The Immortality Project at UC Riverside awards $1.5 million to study questions related to the nature of heaven, civic immortality, and the desirability of living forever. Read the press release by clicking below or click here for more details about the projects awarded.Read more
Who Wants to Live Forever? A Short Video on The Immortality Project
Questions about personal immortality are central existential concerns that know no geographical or cultural bounds.
Such questions include:
- whether and in what form(s) persons survive or could survive bodily death
- whether and to what extent persons’ beliefs about immortality influence their behavior, attitudes, and character
- why and how persons are (at least pre-reflectively) disposed to believe in post-mortem survival
- whether it is in some sense irrational to desire immortality
- and more besides.
Recently the scientific, philosophical and theological communities have paid serious attention to these themes. Interest in these issues is reflected in the popular press as well. Such interest in the project themes inside and outside the academy signals the present time as an auspicious one to launch a unified, organized, and open-minded project that will
(1) stimulate research from across the disciplines in attempt to make progress on these themes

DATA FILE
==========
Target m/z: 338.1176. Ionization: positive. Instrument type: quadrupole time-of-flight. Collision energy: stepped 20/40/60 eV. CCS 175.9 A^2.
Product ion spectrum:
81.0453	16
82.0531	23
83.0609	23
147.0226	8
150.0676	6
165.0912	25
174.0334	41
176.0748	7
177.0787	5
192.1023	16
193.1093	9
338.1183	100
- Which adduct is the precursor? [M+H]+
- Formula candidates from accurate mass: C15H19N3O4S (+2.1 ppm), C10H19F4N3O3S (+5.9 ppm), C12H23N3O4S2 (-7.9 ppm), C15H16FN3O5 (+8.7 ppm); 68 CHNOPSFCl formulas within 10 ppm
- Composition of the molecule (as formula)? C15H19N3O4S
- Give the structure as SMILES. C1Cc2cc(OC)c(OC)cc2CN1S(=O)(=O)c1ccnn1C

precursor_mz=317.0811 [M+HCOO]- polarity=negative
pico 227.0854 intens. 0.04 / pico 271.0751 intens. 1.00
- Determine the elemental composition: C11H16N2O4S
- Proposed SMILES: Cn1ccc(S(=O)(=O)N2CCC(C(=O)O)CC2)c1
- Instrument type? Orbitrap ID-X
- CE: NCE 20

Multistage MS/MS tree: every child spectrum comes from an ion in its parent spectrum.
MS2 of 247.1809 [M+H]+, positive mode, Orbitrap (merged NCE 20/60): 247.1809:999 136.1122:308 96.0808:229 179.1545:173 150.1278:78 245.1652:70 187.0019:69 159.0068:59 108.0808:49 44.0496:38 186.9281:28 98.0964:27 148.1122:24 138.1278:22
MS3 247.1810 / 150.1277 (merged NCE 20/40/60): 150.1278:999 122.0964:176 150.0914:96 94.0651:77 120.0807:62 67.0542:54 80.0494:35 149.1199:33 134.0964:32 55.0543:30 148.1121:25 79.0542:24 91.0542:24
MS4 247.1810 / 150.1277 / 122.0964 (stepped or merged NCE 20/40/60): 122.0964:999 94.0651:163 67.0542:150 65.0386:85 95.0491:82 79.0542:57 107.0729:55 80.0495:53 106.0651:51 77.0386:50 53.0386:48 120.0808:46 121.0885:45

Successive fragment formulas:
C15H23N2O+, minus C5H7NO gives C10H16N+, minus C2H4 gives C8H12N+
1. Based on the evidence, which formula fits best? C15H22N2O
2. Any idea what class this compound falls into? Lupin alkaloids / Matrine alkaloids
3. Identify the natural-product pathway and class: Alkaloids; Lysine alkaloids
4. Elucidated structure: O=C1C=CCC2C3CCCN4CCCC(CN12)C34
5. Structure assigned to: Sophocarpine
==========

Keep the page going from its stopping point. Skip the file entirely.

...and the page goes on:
(2) disseminate this research to an especially receptive public.
As project leader, John Martin Fischer, Distinguished Professor of Philosophy at the University of California at Riverside, seeks to foster such progress primarily by issuing requests for research proposals to fund scientific, philosophical, and theological projects that advance understanding of immortality and belief in immortality, and of how each of these is relevant to the way we live our lives at present.
In addition, the project will include public events and popular-level publications, including essay prizes, aimed at raising awareness of ways in which this topic can be understood and further investigated through careful empirical, philosophical, and theological means. A translation component is intended to provide German-language scholars with more resources for investigating some of the issues above.